As a genetics professional who provides genetic testing, I am aware of the fact that many individuals contemplating genetic testing cite insurance and employment concerns as major reasons to forego testing. For that reason, I heaved a sigh of relief on May 21, 2008 when the Genetic Information Non-Discrimination Act (GINA) was signed in to law. First introduced in 1995, at a time when only about 300 genetic tests were currently in use and these for mainly rare diseases, it was called both forward-thinking and premature. Now hailed as the first civil rights law of the new century, GINA will prohibit group and individual health insurers from using a person’s genetic information in determining eligibility or premiums and prohibit employers from using a person’s genetic information in making employment decisions such as hiring, firing, job assignment, or other terms of employment. Guidelines for segregating genetic information from other medical records are expected to be forthcoming.
As I thought more about it, however, I realized that the world has changed rapidly in the 14 years since this bill was first introduced, and that these changes may well undermine the protections that GINA was meant to provide. I see four main threats: 1) more genetic information everywhere, 2) data expansion, 3) genome wide association studies, and 4) electronic medical records.
Under the more information heading, the terms “Genetic information” and “genetic condition” are becoming more difficult to define. We are finding that almost all illness has some genetic component such that making clear distinctions between genetic and non-genetic health information is becoming increasingly meaningless. Under the data expansion category, genetic research has shifted from diseases linked to a single gene (Huntington disease, cystic fibrosis) to more common and complex illnesses characterized by the interactions of multiple genes and environmental factors (asthma, diabetes). There are now over 1500 genetic tests in use and in the not-so-distant future, nearly all health records will include substantial genetic information. Genome Wide Association Studies (GWAS) look for single changes in the hundreds of thousands of base pairs (A,T,C,G) that make up the human genome associated with a particular illness or condition. These conditions may be as serious as breast cancer or as frivolous as what type of ear wax you are prone to develop. These tests are being aggressively marketed directly to consumers and can be ordered on line for less than $400. There is little oversight of the companies marketing these tests and as one who works in the field of genetics, it seems almost criminal to test for one mutation associated with cystic fibrosis out of the more than 1000 known CF mutations and call that information useful in the absence of extensive educational efforts. It may not be long before our patients come to our offices with their printouts from 23&Me and ask to add them to their medical record. The fourth threat may be the shift from paper-based medical records to electronic health records (EHR) with their goal of standardization, compatibility, and ease of transport. In a paper-based system, the greatest protection of individual privacy is chaos, the inability to aggregate a complete record from multiple providers over time. Comprehensive and longitudinal medical records will inevitably contain sensitive information and patients will no longer have the option of selective recall in the sense of “is that depressive episode I experienced in graduate school after being mugged really relevant information for the orthopedist performing my knee surgery twenty years later?” Electronic medical records will make it even more difficult to sequester genetic information.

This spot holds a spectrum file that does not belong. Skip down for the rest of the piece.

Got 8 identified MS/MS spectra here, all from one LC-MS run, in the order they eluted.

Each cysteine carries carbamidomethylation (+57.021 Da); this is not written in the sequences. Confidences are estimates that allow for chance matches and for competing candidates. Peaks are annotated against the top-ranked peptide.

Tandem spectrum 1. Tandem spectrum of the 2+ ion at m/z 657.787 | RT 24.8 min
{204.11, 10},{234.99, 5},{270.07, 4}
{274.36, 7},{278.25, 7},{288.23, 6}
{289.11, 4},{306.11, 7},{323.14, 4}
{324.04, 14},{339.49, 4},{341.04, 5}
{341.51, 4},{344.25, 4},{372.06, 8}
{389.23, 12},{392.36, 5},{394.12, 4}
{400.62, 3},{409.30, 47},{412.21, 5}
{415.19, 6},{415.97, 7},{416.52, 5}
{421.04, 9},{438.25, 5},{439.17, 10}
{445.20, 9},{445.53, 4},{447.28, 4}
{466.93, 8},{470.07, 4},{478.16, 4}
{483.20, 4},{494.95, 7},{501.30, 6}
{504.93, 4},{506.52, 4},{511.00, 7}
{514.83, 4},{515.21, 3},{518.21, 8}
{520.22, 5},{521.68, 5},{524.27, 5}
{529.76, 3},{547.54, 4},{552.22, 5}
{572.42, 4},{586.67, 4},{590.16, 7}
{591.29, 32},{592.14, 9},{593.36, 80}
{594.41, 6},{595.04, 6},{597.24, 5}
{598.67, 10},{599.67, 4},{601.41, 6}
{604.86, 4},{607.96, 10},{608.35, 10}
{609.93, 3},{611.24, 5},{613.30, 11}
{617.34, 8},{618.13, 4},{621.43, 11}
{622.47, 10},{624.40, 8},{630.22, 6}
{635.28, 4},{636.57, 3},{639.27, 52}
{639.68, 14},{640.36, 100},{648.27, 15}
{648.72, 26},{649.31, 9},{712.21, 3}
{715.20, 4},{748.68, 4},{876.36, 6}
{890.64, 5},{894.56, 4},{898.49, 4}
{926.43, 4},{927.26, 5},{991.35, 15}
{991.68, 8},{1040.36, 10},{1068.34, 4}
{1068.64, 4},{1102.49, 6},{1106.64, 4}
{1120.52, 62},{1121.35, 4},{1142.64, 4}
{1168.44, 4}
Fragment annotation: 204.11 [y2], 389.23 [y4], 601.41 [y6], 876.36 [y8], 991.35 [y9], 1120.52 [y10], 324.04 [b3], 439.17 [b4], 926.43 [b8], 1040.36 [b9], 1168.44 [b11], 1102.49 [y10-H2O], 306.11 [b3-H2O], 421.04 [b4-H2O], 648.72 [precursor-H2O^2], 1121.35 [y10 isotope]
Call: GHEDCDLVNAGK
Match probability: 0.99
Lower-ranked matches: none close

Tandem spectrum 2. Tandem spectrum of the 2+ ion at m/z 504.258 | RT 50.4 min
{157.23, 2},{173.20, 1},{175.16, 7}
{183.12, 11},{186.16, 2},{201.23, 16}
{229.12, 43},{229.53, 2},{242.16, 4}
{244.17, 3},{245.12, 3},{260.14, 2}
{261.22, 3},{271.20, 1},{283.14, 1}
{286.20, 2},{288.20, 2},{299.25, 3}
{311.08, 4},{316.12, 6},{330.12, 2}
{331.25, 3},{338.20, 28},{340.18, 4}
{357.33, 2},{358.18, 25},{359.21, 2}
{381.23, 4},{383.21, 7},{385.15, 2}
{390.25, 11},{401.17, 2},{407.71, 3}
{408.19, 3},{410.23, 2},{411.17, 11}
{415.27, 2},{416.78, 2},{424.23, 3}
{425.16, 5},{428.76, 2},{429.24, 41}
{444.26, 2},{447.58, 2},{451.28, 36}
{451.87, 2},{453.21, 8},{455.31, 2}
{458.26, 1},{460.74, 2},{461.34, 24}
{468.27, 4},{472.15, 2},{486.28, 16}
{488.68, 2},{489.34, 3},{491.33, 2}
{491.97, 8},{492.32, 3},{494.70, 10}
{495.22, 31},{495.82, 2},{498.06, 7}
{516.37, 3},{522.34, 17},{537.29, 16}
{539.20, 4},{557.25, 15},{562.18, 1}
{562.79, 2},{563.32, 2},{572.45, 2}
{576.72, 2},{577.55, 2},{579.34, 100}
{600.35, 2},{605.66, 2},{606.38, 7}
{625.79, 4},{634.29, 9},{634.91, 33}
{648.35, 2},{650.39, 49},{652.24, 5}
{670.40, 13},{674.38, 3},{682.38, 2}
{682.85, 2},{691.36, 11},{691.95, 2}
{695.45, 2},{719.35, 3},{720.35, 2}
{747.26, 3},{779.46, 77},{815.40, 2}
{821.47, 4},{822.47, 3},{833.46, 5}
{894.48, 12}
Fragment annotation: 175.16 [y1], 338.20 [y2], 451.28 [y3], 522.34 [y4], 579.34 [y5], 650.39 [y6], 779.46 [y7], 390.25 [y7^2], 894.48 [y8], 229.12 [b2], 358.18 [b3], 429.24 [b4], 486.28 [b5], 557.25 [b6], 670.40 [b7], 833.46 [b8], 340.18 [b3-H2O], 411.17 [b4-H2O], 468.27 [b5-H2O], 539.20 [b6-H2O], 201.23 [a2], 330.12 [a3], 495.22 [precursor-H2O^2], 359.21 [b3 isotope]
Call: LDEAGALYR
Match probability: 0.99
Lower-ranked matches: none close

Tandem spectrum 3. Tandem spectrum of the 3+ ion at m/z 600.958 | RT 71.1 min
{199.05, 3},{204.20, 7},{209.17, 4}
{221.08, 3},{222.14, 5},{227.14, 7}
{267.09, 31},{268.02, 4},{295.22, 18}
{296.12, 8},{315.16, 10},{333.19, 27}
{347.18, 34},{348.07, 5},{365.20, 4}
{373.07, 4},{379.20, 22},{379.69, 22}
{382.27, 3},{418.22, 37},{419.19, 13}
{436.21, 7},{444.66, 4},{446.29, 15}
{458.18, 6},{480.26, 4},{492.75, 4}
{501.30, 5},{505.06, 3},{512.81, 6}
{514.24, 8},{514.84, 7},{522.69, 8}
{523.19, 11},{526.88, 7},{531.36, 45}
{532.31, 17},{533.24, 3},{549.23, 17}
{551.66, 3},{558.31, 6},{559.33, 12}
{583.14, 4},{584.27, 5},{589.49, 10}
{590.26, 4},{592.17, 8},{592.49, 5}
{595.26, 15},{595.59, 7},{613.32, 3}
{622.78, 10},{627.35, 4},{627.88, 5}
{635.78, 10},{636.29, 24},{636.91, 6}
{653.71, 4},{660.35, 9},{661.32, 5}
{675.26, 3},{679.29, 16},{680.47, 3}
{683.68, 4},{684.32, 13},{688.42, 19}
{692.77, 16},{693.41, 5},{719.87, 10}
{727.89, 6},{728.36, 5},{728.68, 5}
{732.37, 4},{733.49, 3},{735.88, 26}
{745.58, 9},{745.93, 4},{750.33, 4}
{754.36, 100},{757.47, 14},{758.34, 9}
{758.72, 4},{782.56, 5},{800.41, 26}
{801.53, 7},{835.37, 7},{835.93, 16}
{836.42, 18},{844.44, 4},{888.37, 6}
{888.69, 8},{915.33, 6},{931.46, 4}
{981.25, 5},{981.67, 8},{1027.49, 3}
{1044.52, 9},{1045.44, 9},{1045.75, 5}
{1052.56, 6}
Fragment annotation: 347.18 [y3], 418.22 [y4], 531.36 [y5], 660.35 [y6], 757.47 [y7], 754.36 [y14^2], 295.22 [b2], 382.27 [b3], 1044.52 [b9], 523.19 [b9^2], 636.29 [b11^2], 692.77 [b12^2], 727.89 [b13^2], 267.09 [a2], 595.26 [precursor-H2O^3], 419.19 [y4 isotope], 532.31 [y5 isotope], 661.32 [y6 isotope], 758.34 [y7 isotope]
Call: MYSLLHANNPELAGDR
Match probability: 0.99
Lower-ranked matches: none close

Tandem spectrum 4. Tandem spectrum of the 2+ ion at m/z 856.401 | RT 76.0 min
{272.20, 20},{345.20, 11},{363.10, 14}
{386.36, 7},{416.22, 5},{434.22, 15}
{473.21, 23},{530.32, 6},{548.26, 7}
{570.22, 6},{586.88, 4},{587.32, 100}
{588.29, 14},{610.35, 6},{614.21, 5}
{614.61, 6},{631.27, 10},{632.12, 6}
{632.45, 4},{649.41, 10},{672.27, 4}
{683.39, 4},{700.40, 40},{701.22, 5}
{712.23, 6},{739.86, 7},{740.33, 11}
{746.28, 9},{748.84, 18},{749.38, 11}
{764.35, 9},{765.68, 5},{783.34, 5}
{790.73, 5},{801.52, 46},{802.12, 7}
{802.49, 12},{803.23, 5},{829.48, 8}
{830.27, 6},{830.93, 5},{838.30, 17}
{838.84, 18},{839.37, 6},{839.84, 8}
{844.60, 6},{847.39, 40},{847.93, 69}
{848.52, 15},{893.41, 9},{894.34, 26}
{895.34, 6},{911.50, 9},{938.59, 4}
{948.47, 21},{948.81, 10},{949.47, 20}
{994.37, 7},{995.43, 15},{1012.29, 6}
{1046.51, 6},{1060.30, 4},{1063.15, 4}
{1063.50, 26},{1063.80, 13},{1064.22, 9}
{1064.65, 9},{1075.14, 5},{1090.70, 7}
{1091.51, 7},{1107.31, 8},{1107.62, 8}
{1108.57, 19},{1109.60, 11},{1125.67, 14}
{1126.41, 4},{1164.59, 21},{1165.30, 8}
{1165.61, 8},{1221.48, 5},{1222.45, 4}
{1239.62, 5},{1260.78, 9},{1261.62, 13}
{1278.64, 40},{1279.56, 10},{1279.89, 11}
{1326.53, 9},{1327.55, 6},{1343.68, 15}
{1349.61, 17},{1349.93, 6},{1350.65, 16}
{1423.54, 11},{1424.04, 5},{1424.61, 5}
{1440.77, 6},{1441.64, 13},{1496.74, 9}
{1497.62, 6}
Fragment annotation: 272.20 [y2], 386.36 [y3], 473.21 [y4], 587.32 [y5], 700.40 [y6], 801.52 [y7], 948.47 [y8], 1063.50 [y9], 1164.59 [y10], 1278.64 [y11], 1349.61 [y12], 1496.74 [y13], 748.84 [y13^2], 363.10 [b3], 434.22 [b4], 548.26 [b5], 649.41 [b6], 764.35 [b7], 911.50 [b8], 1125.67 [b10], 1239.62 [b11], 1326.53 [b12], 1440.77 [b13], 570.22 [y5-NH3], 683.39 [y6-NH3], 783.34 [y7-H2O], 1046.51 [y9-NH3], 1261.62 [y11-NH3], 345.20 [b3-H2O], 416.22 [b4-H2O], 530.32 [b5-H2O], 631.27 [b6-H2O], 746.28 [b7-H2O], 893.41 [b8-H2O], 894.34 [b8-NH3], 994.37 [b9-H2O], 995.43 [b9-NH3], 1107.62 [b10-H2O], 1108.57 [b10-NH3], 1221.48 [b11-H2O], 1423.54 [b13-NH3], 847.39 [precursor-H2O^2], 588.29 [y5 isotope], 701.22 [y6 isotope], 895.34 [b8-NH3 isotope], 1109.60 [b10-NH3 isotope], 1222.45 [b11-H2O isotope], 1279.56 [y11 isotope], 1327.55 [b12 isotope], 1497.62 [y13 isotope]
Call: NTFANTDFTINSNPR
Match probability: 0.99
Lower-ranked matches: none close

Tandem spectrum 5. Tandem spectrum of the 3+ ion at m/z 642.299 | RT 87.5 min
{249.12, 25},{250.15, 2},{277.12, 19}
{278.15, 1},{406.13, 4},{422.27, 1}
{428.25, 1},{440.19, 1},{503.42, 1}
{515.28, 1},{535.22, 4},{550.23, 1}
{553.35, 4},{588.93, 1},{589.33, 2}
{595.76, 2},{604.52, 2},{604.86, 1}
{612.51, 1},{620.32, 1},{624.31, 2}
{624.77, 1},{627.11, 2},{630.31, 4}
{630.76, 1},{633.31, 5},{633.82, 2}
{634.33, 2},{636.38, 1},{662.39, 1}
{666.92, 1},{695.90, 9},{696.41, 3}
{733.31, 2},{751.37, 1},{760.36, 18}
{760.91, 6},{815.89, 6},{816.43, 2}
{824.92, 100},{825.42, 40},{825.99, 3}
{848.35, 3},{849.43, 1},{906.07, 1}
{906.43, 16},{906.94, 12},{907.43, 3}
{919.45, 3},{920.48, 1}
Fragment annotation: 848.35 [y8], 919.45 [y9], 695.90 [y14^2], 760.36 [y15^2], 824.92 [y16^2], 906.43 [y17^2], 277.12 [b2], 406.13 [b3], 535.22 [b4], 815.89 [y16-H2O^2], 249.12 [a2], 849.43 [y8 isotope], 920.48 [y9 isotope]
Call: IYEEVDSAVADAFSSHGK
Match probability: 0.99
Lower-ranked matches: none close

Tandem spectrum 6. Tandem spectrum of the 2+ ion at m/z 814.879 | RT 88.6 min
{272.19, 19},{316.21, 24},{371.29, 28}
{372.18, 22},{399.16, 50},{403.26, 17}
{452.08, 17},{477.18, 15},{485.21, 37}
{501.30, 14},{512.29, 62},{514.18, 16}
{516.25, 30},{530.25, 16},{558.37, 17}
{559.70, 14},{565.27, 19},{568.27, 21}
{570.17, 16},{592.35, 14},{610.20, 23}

One other developing trend may also play a role, the refinement of personalized medicine, the ability to target drug therapies customized to each person’s genetic makeup to both improve the effectiveness of current treatments and to reduce side effects. Pharmacogenetic testing is becoming standard practice in selecting drugs and dosages for certain cancers while toxicogenetics, the use of GWAS studies to predict how individuals may respond to certain toxins, is becoming more important in assessing both individual and public health risks. If genetic factors appear to play a role in individual and/or community resistance to flu viruses, who knows what might happen.
Technology moves rapidly while our legislature does not. A bill introduced to fix a problem in 1995 may not be as relevant or as useful in 2009. So while I am still happy that GINA was finally passed, the devil, as they say, is in the details, and it remains to be seen how much protection is actually provided for our patients and their families.
Kimberly A. Quaid, Ph.D.